The Waldorf Education Model

by on July 2, 2015 in Must Sees with No Comments »

waldorfIn 1919, in Stuttgart, Germany, Austrian Rudolf Steiner opened the first Waldorf school, which emphasized a humanistic model of pedagogy. Today there are over 1,000 schools in 60 countries. Here’s a the first part of a longer video that explains what Waldorf education is all about.


Apps to Help You Brainstorm!

by on June 18, 2015 in Must Sees with No Comments »

light bulbs sketched on chalkboard Many small ideas make a big one

light bulbs sketched on chalkboard Many small ideas make a big one

This short video reviews three apps that support brainstorming — one that offers prompts to help you think outside the box, one that invites you to add to word and image arrangements to stir your creative juices, and one that allows you to create thought maps that visually organize your ideas.


Embrace the Near Win

by on June 1, 2015 in Must Sees with No Comments »

In this Ted Talk, art historian and critic Sarah Lewis talks about creativity and the importance and power of the near win.


What’s Your Ideal Writing Space and Process?

by on February 4, 2015 in Must Sees with No Comments »

ian mcewanIn this short interview clip, the acclaimed British novelist Ian McEwan talks about his writing space, his writing process, and throwing away a piece of paper isn’t like putting a dish in the dishwasher.


from “Words Will Never Hurt Me”

by on January 30, 2015 in Must Sees with No Comments »

George Carlin

Here’s a short audio piece from Radiolab about euphemisms! Comedian George Carlin rails against descriptors that whisk away the “unpleasant” from view, while writer Adam Gopnik defends ’em.


Junot Diaz Loves Libraries

by on November 11, 2014 in Must Sees with No Comments »


In this excerpt from his interview with Bill Moyers, Junot Diaz reflects on his first experience in a library and how it opened up the world of reading for him.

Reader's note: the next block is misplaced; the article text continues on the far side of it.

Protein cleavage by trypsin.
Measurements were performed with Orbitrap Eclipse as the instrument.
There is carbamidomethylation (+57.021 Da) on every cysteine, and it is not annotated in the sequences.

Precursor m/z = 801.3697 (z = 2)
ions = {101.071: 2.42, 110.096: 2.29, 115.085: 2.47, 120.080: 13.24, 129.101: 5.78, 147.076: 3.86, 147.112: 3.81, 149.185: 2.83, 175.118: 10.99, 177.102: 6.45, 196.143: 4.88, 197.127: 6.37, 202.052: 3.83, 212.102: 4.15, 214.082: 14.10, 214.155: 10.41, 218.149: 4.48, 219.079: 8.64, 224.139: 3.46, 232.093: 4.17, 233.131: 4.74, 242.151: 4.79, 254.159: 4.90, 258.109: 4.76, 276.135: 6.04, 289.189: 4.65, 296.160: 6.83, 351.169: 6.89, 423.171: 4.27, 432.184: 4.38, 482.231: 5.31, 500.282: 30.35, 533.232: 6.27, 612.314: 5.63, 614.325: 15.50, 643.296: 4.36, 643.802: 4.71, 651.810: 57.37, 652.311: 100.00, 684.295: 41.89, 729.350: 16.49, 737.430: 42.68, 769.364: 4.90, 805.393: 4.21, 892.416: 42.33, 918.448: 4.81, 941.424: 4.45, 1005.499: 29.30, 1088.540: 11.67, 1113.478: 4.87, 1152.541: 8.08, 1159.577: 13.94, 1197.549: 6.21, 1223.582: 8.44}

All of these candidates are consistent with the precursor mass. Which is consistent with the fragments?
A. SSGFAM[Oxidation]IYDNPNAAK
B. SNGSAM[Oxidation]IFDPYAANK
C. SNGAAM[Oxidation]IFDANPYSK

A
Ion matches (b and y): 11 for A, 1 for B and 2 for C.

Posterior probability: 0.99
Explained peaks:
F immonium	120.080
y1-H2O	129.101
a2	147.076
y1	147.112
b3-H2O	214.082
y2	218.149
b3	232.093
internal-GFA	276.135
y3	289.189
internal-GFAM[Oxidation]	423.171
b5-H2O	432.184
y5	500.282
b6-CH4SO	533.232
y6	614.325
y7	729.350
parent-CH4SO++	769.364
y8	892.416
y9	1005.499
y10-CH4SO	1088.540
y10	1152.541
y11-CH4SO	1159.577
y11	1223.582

What It Means To Be “Articulate”

by on October 28, 2014 in Must Sees with No Comments »

Here’s an NPR audio piece about poet and scholar Jamila Lyiscott. She explores the different meanings of being called “articulate” as an African American who speaks highly polished, academic language.




How Literature Can Improve Your Life

by on October 16, 2014 in Must Sees with No Comments »

This animation explores the various arguments for reading literature. Curious about how the simple act of reading Junot Diaz’s The Brief Wondrous Life of Oscar Wao can make you a better person? Check out this groovy animation created by The School of Life.


How Public Education is Changing (Animated Version)

by on October 9, 2014 in Must Sees with No Comments »

This video depicts a speech given by English educationalist Sir Ken Robinson about the changing paradigm of public education all over the world in full animation. Cool graphics, intriguing ideas.


Facts and Figures

by on October 2, 2014 in Must Sees with No Comments »



Some facts and figures from Harper’s Index (September, 2014) regarding education, race, national energy politics and more. A statistician’s dreamboat! Possibly profound, disturbing and hilarious for the rest of us.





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